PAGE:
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dry dock

a structure able to contain a ship and to be drained or lifted so as to leave the ship free of water with all parts of the hull accessible for repairs, painting, etc.
Origin of dry dock


[drahy-dok] /ˈdraɪˌdɒk/
verb (used with object)
to place (a ship) in a dry dock.
verb (used without object)
(of a ship) to go into a dry dock.
1880-85 Unabridged
Based on the Random House Dictionary, © Random House, Inc. 2015.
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Examples from the web for dry dock
  • The initial stages of a cruise ship's construction take place in a dry dock facility.
  • Local leaders have ambitious plans to develop new port facilities and hotels, and to modernise the dry dock.
  • The accident occurred in routine maintenance on the nuclear-powered aircraft carrier, which is in dry dock.
  • All of the vessels are scheduled to undergo major revitalizations in dry dock over the next two years.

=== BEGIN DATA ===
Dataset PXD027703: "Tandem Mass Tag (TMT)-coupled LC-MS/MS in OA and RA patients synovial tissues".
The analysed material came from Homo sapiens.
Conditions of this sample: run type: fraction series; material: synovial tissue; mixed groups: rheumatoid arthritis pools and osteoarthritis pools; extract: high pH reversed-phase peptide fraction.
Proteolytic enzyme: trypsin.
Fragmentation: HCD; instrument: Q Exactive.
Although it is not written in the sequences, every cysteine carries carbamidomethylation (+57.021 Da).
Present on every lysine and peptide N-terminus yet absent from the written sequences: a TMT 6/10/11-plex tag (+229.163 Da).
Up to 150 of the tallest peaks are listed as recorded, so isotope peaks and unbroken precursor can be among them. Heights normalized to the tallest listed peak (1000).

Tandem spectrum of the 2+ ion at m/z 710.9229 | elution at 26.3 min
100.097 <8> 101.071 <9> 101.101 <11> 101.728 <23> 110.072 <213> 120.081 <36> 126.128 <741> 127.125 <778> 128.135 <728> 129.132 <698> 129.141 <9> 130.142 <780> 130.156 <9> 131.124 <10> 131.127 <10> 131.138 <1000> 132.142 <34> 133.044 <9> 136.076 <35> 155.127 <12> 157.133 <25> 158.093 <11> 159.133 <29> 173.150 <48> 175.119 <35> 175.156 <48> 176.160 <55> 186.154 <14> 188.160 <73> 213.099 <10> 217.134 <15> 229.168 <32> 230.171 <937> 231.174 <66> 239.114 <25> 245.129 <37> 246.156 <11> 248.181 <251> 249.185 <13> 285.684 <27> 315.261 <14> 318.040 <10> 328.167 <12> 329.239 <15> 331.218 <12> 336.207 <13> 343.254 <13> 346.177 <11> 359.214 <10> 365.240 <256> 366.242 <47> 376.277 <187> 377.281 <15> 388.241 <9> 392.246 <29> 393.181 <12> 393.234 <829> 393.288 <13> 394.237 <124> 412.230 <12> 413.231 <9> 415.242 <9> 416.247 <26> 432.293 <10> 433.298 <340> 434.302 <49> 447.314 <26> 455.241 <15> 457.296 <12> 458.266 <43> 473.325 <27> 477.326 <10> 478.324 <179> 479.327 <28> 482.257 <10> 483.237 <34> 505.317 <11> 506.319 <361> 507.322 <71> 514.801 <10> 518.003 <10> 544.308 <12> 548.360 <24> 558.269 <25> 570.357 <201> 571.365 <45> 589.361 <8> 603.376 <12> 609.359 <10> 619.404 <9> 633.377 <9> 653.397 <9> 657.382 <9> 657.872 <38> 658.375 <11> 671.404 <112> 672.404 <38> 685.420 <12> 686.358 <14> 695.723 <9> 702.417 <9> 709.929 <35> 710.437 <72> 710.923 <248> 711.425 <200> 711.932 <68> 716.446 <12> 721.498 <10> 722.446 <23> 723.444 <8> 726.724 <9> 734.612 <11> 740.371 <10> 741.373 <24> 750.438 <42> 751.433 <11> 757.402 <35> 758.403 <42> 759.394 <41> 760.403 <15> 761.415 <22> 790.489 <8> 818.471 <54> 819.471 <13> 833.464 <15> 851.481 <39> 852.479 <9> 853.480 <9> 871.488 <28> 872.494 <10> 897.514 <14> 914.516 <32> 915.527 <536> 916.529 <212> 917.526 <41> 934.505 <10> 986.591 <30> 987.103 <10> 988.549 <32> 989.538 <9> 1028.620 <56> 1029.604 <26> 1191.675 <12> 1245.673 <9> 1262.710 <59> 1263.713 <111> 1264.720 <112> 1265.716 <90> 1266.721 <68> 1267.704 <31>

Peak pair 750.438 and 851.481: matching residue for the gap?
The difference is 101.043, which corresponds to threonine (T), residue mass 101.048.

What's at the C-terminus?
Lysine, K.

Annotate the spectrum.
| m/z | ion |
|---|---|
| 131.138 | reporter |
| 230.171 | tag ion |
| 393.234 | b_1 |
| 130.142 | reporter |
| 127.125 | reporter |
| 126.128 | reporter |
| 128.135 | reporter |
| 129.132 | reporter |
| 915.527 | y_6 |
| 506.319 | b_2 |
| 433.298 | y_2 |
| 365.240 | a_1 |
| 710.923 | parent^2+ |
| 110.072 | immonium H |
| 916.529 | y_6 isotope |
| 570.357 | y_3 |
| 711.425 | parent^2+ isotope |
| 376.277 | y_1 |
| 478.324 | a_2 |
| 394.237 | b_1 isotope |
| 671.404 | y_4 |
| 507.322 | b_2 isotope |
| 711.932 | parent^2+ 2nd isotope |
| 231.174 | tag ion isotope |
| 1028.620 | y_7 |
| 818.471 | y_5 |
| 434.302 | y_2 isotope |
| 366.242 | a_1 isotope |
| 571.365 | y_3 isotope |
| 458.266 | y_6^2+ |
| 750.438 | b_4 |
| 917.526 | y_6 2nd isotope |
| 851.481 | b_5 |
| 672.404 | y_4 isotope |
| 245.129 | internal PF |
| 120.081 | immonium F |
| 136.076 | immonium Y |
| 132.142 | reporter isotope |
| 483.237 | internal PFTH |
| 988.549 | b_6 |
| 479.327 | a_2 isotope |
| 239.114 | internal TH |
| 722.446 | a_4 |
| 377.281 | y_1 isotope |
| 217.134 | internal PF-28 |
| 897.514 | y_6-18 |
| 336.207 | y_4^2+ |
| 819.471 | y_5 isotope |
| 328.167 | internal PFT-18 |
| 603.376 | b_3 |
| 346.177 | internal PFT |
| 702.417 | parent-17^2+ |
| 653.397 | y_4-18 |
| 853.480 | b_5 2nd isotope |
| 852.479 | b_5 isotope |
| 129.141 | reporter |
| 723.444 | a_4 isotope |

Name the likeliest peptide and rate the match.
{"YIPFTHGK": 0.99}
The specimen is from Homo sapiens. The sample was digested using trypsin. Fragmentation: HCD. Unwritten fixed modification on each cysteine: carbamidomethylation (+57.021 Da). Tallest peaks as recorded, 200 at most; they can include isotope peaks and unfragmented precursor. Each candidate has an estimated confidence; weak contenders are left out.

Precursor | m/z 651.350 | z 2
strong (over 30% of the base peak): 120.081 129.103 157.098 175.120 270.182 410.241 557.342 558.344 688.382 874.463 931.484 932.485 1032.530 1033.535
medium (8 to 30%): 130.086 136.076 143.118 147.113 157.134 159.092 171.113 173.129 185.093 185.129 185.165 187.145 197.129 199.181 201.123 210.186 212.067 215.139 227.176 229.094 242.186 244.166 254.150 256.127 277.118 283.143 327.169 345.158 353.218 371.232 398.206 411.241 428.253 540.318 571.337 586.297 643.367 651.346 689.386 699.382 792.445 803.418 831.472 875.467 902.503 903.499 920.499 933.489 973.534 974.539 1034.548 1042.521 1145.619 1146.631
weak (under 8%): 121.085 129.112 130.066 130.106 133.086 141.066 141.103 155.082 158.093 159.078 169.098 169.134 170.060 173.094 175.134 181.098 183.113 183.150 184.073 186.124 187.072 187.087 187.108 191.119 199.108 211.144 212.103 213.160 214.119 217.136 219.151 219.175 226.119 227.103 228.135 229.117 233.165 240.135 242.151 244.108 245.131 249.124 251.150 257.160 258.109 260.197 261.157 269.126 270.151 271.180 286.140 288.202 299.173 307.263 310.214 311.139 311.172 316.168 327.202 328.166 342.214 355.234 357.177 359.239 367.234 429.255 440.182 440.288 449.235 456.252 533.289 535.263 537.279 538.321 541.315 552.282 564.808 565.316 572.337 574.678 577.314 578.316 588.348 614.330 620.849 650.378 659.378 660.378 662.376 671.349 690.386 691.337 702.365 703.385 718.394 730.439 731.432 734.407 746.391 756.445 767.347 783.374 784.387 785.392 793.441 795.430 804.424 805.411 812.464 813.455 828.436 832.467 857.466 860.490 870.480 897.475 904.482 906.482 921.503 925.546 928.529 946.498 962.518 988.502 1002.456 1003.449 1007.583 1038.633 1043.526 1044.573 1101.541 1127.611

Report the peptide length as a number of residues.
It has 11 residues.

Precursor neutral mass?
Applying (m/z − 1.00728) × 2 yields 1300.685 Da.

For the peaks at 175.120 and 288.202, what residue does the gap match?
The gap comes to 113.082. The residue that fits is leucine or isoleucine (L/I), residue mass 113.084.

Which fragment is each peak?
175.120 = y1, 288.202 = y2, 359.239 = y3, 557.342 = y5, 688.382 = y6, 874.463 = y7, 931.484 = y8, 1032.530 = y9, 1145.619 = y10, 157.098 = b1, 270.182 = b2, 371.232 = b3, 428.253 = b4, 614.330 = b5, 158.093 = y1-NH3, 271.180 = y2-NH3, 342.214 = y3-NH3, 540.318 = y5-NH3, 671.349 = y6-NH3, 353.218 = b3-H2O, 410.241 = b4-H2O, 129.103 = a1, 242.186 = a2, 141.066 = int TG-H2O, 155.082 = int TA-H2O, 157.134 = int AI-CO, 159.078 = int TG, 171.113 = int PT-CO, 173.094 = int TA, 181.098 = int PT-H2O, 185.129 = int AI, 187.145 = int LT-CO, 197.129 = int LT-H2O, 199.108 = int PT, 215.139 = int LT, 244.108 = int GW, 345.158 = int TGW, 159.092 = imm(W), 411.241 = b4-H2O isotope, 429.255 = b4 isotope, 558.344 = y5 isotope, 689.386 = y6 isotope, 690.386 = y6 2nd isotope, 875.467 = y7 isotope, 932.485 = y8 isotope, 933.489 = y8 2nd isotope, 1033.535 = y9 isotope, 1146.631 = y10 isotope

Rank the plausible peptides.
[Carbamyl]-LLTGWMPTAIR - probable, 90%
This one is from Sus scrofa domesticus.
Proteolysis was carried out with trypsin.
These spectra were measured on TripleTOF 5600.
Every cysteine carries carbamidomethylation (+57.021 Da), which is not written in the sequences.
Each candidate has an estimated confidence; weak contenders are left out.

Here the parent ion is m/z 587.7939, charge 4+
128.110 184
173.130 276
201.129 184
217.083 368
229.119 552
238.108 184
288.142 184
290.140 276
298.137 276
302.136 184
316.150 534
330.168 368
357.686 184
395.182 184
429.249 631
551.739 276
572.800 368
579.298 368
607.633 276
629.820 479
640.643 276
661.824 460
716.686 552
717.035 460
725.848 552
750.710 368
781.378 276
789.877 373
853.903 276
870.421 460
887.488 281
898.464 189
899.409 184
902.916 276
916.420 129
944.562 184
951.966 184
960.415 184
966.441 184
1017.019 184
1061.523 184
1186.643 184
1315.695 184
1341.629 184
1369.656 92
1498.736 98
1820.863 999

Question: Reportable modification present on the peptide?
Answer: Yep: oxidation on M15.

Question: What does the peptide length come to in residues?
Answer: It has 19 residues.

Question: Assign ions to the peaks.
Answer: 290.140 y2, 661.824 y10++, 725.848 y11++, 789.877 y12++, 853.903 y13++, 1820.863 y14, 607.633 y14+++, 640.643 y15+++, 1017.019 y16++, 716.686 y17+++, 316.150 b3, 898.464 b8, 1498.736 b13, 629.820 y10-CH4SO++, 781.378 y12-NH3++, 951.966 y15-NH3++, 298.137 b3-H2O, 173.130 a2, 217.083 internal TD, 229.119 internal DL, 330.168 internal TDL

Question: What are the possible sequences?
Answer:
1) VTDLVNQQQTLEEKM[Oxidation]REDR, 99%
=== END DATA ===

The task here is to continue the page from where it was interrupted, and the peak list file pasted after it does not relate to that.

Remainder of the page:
• In the months to come, others will go into dry dock to get the new look too.
  • Some require weeks in dry dock and yanking out entire decks to create new restaurants, staterooms and spas.
  • Carnival ships come out from dry dock with more wet thrills.
British Dictionary definitions for dry dock

dry dock

a basin-like structure that is large enough to admit a ship and that can be pumped dry for work on the ship's bottom
to put (a ship) into a dry dock, or (of a ship) to go into a dry dock
Collins English Dictionary - Complete & Unabridged 2012 Digital Edition
© William Collins Sons & Co. Ltd. 1979, 1986 © HarperCollins
Publishers 1998, 2000, 2003, 2005, 2006, 2007, 2009, 2012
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